February 1, 2014

Dependency Inversion Principle

Definition: One should depend upon abstractions and not concrete instances.

Typically in a software application, high level components need to depend on lower level components. If the low level components are ‘hard-coded’ into the high level components this causes two problems.

Testability

The first problem is testability. It becomes very hard or even impossible to write unit tests for your high level components as they always call low level components which may rely on things like database connections or files.

Code Re-use

The second problem is one of re-usability. It becomes very hard to re-use the high level components as they are coded to specific low level implementations. This limits flexibility and code-reuse.

Solution

The solution to these problems is to inject or pass an interface representing the lower level classes to the higher level classes and allow them to call the code on the interface.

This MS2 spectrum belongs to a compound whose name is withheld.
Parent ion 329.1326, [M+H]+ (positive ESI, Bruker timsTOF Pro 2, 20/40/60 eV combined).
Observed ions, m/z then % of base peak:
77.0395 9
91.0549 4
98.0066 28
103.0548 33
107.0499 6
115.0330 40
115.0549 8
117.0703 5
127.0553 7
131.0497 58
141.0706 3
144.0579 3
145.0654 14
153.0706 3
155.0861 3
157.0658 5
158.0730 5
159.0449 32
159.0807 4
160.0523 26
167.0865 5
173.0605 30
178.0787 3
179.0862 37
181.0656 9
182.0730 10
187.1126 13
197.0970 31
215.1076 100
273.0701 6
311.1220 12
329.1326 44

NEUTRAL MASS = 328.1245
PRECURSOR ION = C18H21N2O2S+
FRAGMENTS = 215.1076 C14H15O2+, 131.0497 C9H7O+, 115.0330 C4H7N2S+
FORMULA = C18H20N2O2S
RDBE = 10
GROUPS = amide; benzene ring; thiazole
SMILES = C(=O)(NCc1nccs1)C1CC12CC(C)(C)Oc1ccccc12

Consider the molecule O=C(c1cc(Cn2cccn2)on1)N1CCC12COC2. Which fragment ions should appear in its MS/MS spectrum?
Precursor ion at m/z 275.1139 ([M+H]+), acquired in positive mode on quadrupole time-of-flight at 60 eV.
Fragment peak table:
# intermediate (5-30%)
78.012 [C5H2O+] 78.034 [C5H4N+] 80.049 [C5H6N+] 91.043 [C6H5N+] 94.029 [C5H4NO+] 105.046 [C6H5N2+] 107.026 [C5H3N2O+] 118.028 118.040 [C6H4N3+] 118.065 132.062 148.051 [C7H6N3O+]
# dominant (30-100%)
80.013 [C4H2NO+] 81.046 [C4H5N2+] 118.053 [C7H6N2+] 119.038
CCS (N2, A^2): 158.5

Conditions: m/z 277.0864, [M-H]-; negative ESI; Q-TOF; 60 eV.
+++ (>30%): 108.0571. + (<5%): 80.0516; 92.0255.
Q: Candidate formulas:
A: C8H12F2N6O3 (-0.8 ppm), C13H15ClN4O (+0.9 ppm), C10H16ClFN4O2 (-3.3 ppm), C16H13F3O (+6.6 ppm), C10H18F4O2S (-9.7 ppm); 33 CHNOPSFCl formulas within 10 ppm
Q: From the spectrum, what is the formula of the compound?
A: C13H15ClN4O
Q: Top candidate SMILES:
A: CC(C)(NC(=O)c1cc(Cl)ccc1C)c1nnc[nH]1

This solves the testability problem because these lower level components can be mocked out and their behaviour pre-set, allowing testing of only the higher level component code.

It also solves the re-use problem because now different implementations of the lower level code can be passed to the higher level code allowing the higher level code to be re-used.

Usages

This type of inversion is sometimes called Dependency Injection and is used whenever a high level component calls a lower level one such as a service requiring access to a database or file system.

The injection is typically handler by an IOC container and not done manually as in our example. Containers such as SPRING and Castle Windsor can be used.

Simon Powers
Simon Powers is an Agile Coach specialising in large scale transformations and agile adoption. He has a background in very large enterprise architecture which has led on to organisational design and agile process refinement. Simon is the founder of Adventures with Agile.